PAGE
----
Have You Seen a Rubber Ducky Near Greenland? Please Call NASA

By Eliza Strickland | December 22, 2008 2:35 pm

rubber duckiesThree months ago 90 rubber duckies set out on a perilous adventure, sliding down deep holes in a Greenland ice sheet that were expected to carry them eventually out to the ocean. In an experiment designed to shed light on the gradual melting of Greenland’s glaciers due to global warming, the duckies were deposited into moulins (tubular holes) in the Jakobshavn Glacier in mid-September by Alberto Behar, a robotics expert at NASA’s Jet Propulsion Laboratory in Pasadena, Calif. The idea was that the ducks would float along the same channels that melt waters do, and wherever they emerged would reveal the path of the disappearing ice [Scientific American].

But thus far the researchers who have been eagerly awaiting news of the duckies’ arrival in the ocean have been disappointed, and they’re now putting out a loud call for sailors, fishermen, and cruise passengers to keep their eyes peeled for bobbing specks of yellow on the waves. The $2 ducks were chosen for their buoyancy and for their durability in low temperatures. Nasa is offering $100 to the first person who finds a duck. The toys are stamped with an email address and the word “reward” in three languages, including Inuit [Telegraph].

They haven’t given up on the ducks, researcher Behar says, although hopes are fading. “We haven’t heard anything from them yet,” said … Behar. “If somebody does find one, it will be a great breakthrough for us” [BBC News]. Also missing is a considerably more high-tech piece of equipment, a probe called the Moulin Explorer that was expected to slip down the chutes while recording its speed and the glacial conditions. The probe was also equipped with a GPS system and a satellite modem link to allow it to “phone home” with its location. “We did not hear a signal back so it probably got stuck under the ice somewhere,” said Dr Behar. “It was a bit of a long shot but we thought it was worth a try. We’ve got to go back and scratch our heads and think about what we do next” [BBC News].

The Jakobshavn Glacier is Greenland’s fastest moving glacier, and it has sped up in recent years; between 1997 and 2003 its speed doubled from 3.5 miles per year to 7.8 miles per year, according to NASA research. How drastically glaciers will be affected by global warming and how much their melt water will raise sea levels are two of the big questions in global warming research. The moulins are thought to play an important part in glacier movements, as the melt water that spills down to the glacier’s base can act as a lubricant, letting the ice slide more easily over the rock.

Related Content:
80beats: 2 Trillion Tons of Polar Ice Lost in 5 Years, and Melting Is Accelerating
80beats: Floods Beneath Antarctica’s Ice Sheet Create a Glacial Slip-and-Slide

Image: flickr / Gaeten Lee

CATEGORIZED UNDER: Environment
  • Jumblepudding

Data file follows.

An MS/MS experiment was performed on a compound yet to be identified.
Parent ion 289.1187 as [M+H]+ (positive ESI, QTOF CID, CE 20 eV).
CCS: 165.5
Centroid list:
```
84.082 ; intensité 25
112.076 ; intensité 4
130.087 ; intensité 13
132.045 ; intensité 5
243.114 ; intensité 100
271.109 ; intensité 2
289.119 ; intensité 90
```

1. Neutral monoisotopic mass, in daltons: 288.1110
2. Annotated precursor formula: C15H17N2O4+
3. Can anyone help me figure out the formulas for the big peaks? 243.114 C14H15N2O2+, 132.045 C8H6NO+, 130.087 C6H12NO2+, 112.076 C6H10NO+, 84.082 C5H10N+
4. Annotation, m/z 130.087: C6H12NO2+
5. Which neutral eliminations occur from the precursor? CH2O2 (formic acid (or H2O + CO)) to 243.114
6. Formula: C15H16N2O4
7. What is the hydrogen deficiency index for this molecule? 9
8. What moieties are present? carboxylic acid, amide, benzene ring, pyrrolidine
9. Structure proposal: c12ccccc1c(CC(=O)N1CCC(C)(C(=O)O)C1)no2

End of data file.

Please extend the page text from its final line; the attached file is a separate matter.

cutest pollution ever

  • spiffy

    What numbskull put PLASTIC in the ocean?? It’s just going to eventually break apart and never decompose… shesh.

  • Buk

    Pollution is a concern and I wonder how many of those were mistaken for food and are now clogging the stomach of some whale.

  • I say

    This was a NASA project??

  • Dee Jay

    “How drastically glaciers will be affected by GLOBAL WARMING and how much their melt water will raise sea levels are two of the big questions in global warming research.”

    Well, well, well! There’s that old Al Gore mis-characterization of the world’s climate in constant change as it warms AND cools. Global warming exists only with the context of cyclical warming and cooling.

    You’ll notice that the proponents of “global warming” can’t support, with facts and statistics, their pet boondoggle, so now they call it climate change.

    Ms. Eliza Strickland would do well to do the work to thoroughly research the subject before she accepts premise and publically writes about it.

  • Daniel J. Andrews

    Anyone wishing to do some more research on the subject (that includes you Dee Jay as it seems you don’t know why climatologists prefer the term “climate change”), may I recommend

    http://www.realclimate.org/index.php/archives/2007/05/start-here/

    which is a one-stop resource link to learning about climate change. They link to many of the sources which are also excellent places to learn even more. And you’ll find out which arguments are now discredited and why (again with documentation so you can see for yourself). That way no-one wastes time using discredited arguments (they seem to have unlimited life on the internet and keep coming back from the dead long after further research has dealt with them).

    Also check out sciencedaily.com, if you don’t already (I imagine most readers here know of this site). It deals with research from all fields of science so there is something for everyone with an interest in science. What I like about it is that you’ll see for yourself what the researchers are finding rather than relying on blogs, opinion columnists, science fiction authors, and politicians (Al Gore included) interpreting what the researchers are finding. The articles usually report where to find the original paper so if you think sciencedaily.com has summarized things incorrectly, you can track down the original paper or even the authors.

    Happy researching.

  • Lacey

    Hello, I am a girl scout and I am reasearching these rubber duckies for our studie on Greenland. I find this fasinating but what if not every duck is found. Like others have said isn’t this poulution. Great study though very creative!

  • Rodrick Akuna

    I salute you, I really enjoy the way u wrote the story?- perhaps you can take a look at my net page and make some tipps. thanks beforehand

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